Leon Compton: The existence of the service though is contingent on federal funding, you know how tight the health budget is and how great the level of need in Tasmania. If it doesn’t get funded by you it’s hard to imagine the state being able to find the money.

Sussan Ley: We have to have some discussions and as I said I’m not going to pre-empt what the conclusions might be. But I’m sure that while I’m here people will make passionate observations to me about their health services and I look forward to that. You know I’m not doing this job from my desk in Canberra, I’m making sure that I hear first-hand and while I’m not in Northern Tasmania at the moment I need to hear what Tasmanian’s think and what their needs are and I’m really looking forward to doing that today.

Leon Compton: One of the issues that you had in the federal election was that GPs were effectively campaigning against you in their surgeries Minister around Tasmania, particularly over the continued Medicare rebate freeze. The story in The Australian newspaper today seems to suggest that you might be amenable to lifting that freeze if money can be found in other places. Can you explain your thinking on that?

Sussan Ley: Well that’s a comment that was made in The Australian newspaper this morning…

Leon Compton: And straight out of your office.

Sussan Ley: …but the point- I need people to understand that the budget is the budget. The economic circumstances we face are what they are and savings that may be found in one area of the health system certainly can offset expenses in another area of the health system and vice versa, so we will have all of that in front of us as we make new health policy into the future. And I do understand that GPs are the centre of patient care and that’s why this morning I’m visiting a GP surgery. I’m spending time with GPs. But number one I’m talking to them about our Health Care Homes model because it is a new model of care and it is absolutely in the best interest of patients and I do want every step of the way to bring this back to patients. Interestingly that story in The Australian told us one thing Leon and that is that by the leader of the Opposition in Labor saying don’t touch Medicare, they’re actually out of step with public opinion, because what we know absolutely is that the public wants our Medicare system to adapt, to be flexible in order that it does exactly what you and I have been discussing; look after patients.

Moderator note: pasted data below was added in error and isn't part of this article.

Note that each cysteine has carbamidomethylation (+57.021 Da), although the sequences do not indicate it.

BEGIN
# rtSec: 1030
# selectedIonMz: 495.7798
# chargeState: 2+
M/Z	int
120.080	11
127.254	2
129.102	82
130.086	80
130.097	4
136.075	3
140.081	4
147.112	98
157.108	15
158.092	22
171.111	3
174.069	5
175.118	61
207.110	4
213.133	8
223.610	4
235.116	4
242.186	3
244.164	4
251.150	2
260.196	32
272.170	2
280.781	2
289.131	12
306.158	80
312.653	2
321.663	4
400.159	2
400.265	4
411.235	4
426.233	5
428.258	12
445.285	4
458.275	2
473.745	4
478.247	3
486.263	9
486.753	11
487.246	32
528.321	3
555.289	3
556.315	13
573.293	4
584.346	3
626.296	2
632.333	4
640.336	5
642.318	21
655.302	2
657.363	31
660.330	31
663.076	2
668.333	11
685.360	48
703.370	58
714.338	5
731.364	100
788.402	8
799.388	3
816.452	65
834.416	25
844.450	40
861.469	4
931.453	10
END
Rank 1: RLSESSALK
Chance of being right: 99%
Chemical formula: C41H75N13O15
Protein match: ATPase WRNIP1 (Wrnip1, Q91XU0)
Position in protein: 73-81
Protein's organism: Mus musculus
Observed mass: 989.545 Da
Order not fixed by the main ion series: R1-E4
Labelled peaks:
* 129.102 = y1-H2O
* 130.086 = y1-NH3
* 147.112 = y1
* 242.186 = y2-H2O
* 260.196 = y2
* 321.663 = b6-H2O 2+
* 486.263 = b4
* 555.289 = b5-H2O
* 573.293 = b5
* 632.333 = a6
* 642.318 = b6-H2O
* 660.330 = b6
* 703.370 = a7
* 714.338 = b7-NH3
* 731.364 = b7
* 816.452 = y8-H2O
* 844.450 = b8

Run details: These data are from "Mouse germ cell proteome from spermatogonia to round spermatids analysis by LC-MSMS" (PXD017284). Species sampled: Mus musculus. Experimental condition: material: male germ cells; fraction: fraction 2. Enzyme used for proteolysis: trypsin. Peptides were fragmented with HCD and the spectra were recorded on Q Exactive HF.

Now, Labor seems to think you set and forget and you add more money on the credit card, you are irresponsible about that spending and you don’t actually put patients at the centre because you don’t do one single reform and Labor in all the time I’ve been Health Minister, sure they’ve announced more money, they’ve thrown- that’s an easy thing to do in opposition especially when you can’t say where it’s coming from. Remember what you can’t pay for you can’t deliver…

Leon Compton: Minister…

Sussan Ley: They haven’t announced a single reform in health. We are a reforming government.